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Originally published Sunday, May 19, 2013 at 4:09 PM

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Land trust opens new Oregon office, raises profile

A Vancouver, Wash.-based organization dedicated to preserving land near the Columbia River has opened a new office in Hood River, Ore., in an effort to raise its profile.

The Associated Press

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VANCOUVER, Wash. —

A Vancouver, Wash.-based organization dedicated to preserving land near the Columbia River has opened a new office in Hood River, Ore., in an effort to raise its profile.

The Columbia Land Trust had modest beginnings, but in the past two decades has grown to manage 24,000 acres in and around the Columbia River Watershed. It has a staff of two dozen people, a multimillion-dollar budget and the support of 1,800 members.

By opening the Hood River office last month, the organization is trying to have a more visible presence in an area that has become a key part of its restoration and conservation efforts, The Columbian newspaper reports ( http://is.gd/wiQKcg).

"I don't think I ever imagined a day when the geographical range of its work is as big as it is now," said Bill Dygert, a founding member of the land trust's board.

The land trust recently acquired 299 acres along the Hood River and aims to restore three miles of river habitat downstream of the old Powerdale Dam.

It has also conserved more than 9,000 acres of land near Mount St. Helens and 3,500 acres around the Klickitat River in the Columbia Gorge area.

The trust was formed in 1990 with a handful of volunteers, each interested in local land conservation. Most were driven at least partially by the rapid development they saw around them in the late 1980s and 1990s. It had no paid staff for several years, just volunteers. Each juggled day jobs and other obligations. Progress was hit-and-miss.

Lamb admits the land trust's efforts were "haphazard" at times in the early years. The group tackled projects and took on donated land, but didn't have a grander vision.

The hiring of a full-time fundraiser in the late `90s helped change that.

The organization broadened its scope, looking for new opportunities in the Columbia River Gorge and downstream toward the coast.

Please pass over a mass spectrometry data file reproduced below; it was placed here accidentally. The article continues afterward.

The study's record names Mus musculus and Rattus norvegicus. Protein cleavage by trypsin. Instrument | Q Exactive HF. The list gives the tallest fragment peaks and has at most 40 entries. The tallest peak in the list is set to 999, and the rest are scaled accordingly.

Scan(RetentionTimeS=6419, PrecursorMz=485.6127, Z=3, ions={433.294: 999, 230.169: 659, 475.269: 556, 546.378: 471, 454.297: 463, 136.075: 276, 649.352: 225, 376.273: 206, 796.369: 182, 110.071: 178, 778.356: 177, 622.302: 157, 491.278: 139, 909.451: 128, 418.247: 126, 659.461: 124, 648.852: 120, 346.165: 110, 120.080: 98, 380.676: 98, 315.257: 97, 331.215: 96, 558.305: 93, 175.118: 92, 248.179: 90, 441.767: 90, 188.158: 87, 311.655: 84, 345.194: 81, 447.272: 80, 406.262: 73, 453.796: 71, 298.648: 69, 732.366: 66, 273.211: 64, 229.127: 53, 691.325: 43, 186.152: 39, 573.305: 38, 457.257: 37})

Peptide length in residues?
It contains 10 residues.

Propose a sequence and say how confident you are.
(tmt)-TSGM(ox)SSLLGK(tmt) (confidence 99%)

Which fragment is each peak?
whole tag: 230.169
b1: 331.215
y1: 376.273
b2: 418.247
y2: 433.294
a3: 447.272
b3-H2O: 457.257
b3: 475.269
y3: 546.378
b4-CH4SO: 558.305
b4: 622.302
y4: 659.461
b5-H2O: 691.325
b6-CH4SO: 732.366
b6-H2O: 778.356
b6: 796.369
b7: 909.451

But the organization's executive director, Glenn Lamb, said preserving land in Clark County, where it was founded, remains an important part of its work. The land trust has had a hand in conserving more than 1,000 acres of land in Clark County, much of it in the last decade.

Its efforts in southwest Washington could include a renewed emphasis on protecting local farmland from development by keeping it in active farming, he said. That could boost an already-growing local food movement, Lamb said.

Lamb knows conversations around conservation aren't always smooth. Some rural counties already struggle with a lagging tax base, and putting land off-limits to development or resource can be difficult to swallow. Just before a major land trust purchase near Mount St. Helens was announced this month, Skamania County commissioners sent a letter to Southwest Washington's Congressional delegation highlighting the "precarious financial position" of the county due to so much land being protected. Only 2 percent of the county's land generates regular yearly private property tax, the commissioners said.

But past conservation work has crossed political and cultural boundaries before, Lamb said. It resonates on a deeper level, he added.

"When we started Columbia Land Trust, we believed that the people of the Northwest, it was part of the fabric of our personalities and our communities to care about this place," Lamb said.

"I think that's why we get the response that we get, is that it appeals to people at a really visceral level - that we're doing something that matches their values."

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Information from: The Columbian, http://www.columbian.com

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